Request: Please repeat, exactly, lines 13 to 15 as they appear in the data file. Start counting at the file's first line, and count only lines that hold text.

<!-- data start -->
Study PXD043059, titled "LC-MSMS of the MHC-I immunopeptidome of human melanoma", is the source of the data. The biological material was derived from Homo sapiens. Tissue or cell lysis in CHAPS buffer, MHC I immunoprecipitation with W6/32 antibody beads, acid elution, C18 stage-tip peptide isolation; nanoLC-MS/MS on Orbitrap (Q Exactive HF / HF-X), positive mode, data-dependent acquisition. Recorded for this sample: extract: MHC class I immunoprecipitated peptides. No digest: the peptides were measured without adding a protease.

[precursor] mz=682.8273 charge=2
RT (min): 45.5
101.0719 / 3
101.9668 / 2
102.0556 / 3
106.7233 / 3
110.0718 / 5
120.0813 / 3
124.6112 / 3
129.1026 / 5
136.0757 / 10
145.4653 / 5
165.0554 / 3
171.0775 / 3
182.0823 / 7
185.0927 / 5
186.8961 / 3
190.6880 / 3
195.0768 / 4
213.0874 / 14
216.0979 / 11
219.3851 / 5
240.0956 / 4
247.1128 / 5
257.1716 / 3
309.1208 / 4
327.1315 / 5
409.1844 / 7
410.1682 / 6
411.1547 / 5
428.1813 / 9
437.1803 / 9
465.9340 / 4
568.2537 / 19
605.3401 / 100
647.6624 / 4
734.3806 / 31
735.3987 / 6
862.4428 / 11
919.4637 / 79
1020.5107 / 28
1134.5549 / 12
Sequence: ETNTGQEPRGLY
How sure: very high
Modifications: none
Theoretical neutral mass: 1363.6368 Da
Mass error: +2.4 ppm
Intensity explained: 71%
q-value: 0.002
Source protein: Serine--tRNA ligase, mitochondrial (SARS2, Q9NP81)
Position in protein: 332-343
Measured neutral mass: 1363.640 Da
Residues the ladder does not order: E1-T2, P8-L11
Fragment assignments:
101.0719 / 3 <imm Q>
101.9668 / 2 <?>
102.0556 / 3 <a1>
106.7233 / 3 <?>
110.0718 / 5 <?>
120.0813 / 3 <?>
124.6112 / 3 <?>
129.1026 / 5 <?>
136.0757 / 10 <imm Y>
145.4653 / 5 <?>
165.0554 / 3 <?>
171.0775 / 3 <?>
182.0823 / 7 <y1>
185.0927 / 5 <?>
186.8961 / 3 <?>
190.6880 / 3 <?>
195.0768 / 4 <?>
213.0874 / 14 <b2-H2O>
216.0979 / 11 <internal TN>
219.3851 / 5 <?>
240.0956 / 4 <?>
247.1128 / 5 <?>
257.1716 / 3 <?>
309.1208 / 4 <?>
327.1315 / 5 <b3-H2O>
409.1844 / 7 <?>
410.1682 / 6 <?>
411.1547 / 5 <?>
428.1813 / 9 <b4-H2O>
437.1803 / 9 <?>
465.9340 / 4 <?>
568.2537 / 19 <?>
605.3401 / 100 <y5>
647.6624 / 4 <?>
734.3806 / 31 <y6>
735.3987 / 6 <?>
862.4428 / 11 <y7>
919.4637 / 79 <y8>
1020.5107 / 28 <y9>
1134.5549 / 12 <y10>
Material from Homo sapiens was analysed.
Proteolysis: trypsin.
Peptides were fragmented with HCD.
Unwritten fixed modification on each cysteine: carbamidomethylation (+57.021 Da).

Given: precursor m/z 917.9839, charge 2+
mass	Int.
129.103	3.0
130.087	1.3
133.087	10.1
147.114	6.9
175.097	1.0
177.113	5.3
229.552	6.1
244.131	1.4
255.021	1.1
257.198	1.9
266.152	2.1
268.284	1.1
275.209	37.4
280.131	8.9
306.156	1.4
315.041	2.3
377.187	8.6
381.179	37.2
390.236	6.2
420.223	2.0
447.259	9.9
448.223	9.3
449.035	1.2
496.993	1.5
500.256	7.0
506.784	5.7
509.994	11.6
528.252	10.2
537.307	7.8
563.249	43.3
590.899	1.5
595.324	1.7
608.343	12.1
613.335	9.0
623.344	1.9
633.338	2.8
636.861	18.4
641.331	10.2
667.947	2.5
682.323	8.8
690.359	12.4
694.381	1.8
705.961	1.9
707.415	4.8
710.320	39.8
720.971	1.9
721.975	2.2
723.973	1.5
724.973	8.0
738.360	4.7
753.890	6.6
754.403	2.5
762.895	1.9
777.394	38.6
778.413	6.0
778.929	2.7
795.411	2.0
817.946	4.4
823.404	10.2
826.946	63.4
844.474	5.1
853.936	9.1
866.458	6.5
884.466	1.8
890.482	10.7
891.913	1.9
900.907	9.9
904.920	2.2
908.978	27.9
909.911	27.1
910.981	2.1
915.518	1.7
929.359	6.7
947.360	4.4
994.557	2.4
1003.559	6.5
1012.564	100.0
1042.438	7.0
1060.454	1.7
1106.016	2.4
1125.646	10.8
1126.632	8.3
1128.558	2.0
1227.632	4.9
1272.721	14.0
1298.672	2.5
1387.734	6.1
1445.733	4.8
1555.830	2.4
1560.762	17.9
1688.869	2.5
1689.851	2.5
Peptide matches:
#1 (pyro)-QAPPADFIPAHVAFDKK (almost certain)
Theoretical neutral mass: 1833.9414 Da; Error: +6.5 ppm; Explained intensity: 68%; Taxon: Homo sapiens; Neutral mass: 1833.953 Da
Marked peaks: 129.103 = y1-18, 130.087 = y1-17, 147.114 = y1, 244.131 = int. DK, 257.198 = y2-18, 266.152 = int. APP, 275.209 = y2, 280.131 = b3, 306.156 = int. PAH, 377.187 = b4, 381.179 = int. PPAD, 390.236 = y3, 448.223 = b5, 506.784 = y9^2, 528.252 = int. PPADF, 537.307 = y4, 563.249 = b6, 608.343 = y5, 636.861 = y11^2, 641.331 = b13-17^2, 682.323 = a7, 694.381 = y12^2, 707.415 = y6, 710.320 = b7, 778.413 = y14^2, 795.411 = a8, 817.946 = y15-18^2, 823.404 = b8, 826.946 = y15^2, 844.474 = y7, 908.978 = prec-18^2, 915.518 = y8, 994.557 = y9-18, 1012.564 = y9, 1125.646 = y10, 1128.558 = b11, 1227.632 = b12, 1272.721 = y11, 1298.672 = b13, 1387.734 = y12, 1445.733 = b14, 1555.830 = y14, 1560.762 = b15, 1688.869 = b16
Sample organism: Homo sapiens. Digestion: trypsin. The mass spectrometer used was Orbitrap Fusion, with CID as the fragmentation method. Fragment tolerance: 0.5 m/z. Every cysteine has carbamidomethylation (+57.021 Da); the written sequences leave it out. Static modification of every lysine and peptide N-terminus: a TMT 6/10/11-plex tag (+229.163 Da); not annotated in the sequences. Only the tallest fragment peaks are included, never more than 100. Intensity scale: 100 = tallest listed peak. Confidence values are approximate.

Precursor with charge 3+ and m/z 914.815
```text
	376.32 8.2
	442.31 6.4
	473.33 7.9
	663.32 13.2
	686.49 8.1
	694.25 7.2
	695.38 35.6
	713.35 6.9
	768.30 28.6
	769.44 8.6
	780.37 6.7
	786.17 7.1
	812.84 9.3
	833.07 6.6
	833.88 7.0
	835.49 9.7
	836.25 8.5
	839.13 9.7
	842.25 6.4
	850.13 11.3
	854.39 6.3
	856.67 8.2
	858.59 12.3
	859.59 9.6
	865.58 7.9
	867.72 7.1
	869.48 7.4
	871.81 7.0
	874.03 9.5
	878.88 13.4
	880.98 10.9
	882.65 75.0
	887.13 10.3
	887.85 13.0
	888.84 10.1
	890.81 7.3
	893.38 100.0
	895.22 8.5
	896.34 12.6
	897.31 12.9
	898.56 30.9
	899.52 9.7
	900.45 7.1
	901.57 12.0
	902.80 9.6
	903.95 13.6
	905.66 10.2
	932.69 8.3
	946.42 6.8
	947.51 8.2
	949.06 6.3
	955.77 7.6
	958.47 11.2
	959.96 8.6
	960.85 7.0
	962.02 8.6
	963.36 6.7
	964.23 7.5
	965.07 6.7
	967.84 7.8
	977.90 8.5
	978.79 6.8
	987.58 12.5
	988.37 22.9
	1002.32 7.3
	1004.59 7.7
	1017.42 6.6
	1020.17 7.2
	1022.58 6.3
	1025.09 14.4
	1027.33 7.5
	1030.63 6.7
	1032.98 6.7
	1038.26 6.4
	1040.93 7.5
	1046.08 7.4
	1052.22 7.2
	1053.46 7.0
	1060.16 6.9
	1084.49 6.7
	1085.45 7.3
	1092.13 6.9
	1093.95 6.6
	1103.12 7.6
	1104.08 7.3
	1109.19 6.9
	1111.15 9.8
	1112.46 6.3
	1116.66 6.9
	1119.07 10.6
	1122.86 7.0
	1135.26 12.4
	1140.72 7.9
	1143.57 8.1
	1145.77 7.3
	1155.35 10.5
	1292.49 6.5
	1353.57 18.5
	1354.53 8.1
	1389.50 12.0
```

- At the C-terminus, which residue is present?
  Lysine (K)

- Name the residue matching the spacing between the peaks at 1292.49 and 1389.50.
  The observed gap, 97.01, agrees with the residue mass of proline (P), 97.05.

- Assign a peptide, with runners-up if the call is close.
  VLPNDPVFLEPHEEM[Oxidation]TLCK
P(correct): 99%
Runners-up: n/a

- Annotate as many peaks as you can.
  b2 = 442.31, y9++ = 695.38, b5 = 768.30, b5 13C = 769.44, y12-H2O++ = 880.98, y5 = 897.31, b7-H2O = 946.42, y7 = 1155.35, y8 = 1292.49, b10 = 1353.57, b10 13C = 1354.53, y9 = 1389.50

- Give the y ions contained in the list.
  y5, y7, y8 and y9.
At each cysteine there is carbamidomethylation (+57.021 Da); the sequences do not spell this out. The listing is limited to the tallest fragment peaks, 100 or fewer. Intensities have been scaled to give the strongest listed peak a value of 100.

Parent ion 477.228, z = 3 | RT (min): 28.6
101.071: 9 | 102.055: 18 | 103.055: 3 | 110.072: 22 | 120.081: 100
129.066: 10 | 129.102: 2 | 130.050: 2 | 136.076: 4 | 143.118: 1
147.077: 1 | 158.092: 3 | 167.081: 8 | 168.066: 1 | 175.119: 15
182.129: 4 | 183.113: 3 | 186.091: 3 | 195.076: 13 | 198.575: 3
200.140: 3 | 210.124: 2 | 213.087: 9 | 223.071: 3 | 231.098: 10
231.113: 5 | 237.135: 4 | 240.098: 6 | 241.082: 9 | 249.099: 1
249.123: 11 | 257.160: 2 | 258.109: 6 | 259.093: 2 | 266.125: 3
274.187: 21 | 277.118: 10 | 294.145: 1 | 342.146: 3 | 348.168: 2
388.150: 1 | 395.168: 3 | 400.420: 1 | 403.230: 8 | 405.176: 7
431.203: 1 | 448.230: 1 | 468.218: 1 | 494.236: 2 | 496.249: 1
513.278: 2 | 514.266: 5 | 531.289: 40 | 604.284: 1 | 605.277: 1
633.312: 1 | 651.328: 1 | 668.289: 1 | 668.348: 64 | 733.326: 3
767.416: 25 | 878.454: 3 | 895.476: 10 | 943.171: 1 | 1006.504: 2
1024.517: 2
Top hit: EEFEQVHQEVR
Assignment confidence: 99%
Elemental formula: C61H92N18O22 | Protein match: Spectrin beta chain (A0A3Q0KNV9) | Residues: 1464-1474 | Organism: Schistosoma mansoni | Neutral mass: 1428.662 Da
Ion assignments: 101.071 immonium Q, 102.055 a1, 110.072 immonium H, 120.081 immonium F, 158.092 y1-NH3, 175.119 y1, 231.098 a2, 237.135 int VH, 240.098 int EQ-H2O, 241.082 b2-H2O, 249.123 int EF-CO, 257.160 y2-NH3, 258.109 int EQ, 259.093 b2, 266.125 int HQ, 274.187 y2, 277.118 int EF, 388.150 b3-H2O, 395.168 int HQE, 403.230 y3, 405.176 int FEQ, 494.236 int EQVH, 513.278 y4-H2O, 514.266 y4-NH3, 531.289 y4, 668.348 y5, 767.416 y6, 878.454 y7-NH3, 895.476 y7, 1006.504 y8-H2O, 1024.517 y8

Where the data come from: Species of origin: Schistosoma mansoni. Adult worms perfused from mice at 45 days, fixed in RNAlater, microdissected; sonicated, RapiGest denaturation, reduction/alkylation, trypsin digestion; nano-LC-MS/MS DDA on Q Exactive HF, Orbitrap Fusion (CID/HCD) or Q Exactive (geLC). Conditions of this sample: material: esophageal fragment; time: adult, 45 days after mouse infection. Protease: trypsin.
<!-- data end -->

145.4653 / 5
165.0554 / 3
171.0775 / 3